“The vision behind our first event is the same as it is today – to open the gates to Joint Base Charleston and give local middle and high school girls career options they may not have thought was a possibility,” said Senior Master Sgt. Lisa Cardinal, 315th Aerospace Medical Squadron.
“To enlighten young women of all the possible careers related to aviation available to them and not just through the military,” said Lt. Col. Mary Jeffrey, formerly of the 315th Operations Group.
Cynthia Stegall of the 701st Airlift Squadron said her vision for the career day was, “to better expose young women to what the Air Force Reserve has to offer as a career for their future.”
“I personally know several girls who were in their senior year in high school and chose the Air Force as a career path after they graduated – all from attending our career day!” Stegall added.
“I was originally a volunteer and saw it as an opportunity to show the young ladies that you can be in the military and still wear your nails and look like a woman,” said Master Sgt. Valerie Langford, former 315th Force Support Squadron member.
But is the program worth it? If you ask any of the organizers you get a resounding “absolutely,” according to Master Sgt. Barbara Sosebee, 315th FSS.
And the girls seem to agree.
“At first I expected it would be just a fun field trip. I was definitely surprised to find that not the case. I found there were so many opportunities for women that I could not imagine. It was inspiring to me to actually see the different careers that I could consider for my future. Women have come so far through the years. I only thought there were airline stewardesses but found out I could be a pilot or a loadmaster or a medical technician,” said Amelia Stegall of attending the inaugural Joint Base Charleston Women in Aviation event as a student in 2007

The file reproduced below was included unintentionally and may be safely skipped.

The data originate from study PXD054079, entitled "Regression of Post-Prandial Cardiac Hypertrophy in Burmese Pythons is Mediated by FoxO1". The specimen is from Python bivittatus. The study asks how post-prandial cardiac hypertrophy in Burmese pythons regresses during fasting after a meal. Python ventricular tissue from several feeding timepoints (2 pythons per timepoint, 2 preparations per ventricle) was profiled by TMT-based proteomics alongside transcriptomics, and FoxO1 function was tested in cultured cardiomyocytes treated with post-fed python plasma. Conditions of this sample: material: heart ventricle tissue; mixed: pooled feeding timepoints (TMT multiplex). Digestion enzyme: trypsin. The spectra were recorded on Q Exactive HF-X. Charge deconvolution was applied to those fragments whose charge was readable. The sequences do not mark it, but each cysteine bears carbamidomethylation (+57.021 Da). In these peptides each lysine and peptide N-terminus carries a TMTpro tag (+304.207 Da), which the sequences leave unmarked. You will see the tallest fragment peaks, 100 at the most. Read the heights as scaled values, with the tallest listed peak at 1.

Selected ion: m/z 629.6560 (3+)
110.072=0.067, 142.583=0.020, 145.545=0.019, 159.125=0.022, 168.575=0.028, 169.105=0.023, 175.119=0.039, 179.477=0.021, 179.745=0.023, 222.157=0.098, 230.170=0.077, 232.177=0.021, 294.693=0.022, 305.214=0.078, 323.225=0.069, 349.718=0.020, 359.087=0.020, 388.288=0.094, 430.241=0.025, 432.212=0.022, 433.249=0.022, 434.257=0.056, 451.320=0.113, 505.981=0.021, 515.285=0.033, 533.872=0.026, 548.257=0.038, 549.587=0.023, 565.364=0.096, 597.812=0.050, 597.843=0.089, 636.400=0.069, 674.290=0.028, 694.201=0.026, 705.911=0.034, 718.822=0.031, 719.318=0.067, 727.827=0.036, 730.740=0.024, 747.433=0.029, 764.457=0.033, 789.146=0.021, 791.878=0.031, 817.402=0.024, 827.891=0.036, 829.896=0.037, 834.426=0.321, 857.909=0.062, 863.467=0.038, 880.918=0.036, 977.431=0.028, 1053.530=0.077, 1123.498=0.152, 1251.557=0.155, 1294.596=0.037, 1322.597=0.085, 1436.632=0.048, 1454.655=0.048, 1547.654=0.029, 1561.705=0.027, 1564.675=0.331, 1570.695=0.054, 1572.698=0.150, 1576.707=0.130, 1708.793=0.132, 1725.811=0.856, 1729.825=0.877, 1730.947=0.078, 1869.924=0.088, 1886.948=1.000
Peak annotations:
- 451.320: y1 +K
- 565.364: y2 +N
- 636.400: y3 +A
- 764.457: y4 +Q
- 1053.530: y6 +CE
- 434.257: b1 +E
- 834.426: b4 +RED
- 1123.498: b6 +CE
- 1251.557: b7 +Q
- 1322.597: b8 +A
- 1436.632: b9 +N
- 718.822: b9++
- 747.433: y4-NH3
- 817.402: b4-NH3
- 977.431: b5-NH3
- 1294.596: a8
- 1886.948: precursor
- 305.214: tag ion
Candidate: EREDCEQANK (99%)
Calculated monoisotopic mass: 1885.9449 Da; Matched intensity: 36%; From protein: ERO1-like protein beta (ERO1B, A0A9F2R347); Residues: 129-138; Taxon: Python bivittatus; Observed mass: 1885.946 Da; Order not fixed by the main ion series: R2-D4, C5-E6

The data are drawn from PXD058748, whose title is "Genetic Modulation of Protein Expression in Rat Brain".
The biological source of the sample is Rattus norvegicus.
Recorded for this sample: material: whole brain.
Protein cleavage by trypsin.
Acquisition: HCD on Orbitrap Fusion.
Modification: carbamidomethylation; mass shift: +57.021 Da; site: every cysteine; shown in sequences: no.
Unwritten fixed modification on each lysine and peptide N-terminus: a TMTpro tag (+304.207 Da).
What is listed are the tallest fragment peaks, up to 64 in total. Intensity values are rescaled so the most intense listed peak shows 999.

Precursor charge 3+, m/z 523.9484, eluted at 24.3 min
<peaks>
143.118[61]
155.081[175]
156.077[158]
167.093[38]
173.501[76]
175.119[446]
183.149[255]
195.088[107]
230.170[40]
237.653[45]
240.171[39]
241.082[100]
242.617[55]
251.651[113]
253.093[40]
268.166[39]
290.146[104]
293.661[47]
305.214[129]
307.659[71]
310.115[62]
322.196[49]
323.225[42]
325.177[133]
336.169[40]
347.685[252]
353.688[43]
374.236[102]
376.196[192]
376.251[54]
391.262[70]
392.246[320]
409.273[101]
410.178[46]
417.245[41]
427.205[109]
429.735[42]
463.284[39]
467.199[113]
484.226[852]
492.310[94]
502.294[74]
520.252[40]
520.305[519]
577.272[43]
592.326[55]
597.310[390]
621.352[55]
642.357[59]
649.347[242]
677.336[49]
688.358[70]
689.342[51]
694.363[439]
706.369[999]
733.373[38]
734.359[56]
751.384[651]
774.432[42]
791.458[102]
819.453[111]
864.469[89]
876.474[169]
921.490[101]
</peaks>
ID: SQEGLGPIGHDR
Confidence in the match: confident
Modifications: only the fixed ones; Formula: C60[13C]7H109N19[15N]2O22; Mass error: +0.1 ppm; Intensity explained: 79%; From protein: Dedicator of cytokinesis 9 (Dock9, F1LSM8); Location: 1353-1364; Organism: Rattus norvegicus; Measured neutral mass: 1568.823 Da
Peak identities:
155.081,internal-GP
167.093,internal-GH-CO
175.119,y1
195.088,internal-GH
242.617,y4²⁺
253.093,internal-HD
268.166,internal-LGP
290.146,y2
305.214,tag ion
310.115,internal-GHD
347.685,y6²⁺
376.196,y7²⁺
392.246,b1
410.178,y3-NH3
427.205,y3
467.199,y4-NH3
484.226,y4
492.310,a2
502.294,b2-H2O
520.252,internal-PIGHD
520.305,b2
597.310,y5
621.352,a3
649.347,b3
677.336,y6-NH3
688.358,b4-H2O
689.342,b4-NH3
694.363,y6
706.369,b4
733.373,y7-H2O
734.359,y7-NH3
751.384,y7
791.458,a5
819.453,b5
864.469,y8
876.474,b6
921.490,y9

“The interaction that I had at WIA Career Day with so many strong women allowed me to see all of the different career options I could have when I grew up. While I did at first consider it to be like a field trip, upon my arrival I realized the passion that all of the women had for allowing young girls to see the wide array of career opportunities the aviation field had to offer, which was very inspiring,” said Grace Rieflin, another student who attended the first event in 2007.
“It was such an eye-opening experience that, at the time, really got me thinking about a potential career in not only aviation, but also other fields which I may have previously thought to be exclusively male-populated. Although I have not taken a particular interest in aviation, WIA CD showed me that strong women are a force to be reckoned with in all fields,” Rieflin added.
Some interesting statistics worth mentioning from the Federal Aviation Administration show that as of December 2015, women only make up 6.66 percent of pilots in the United States, up only 5.6 percent from 2000. Of the non-pilot aviation related jobs, 25.16 percent are women – up from a mere 3.19 percent in 2000.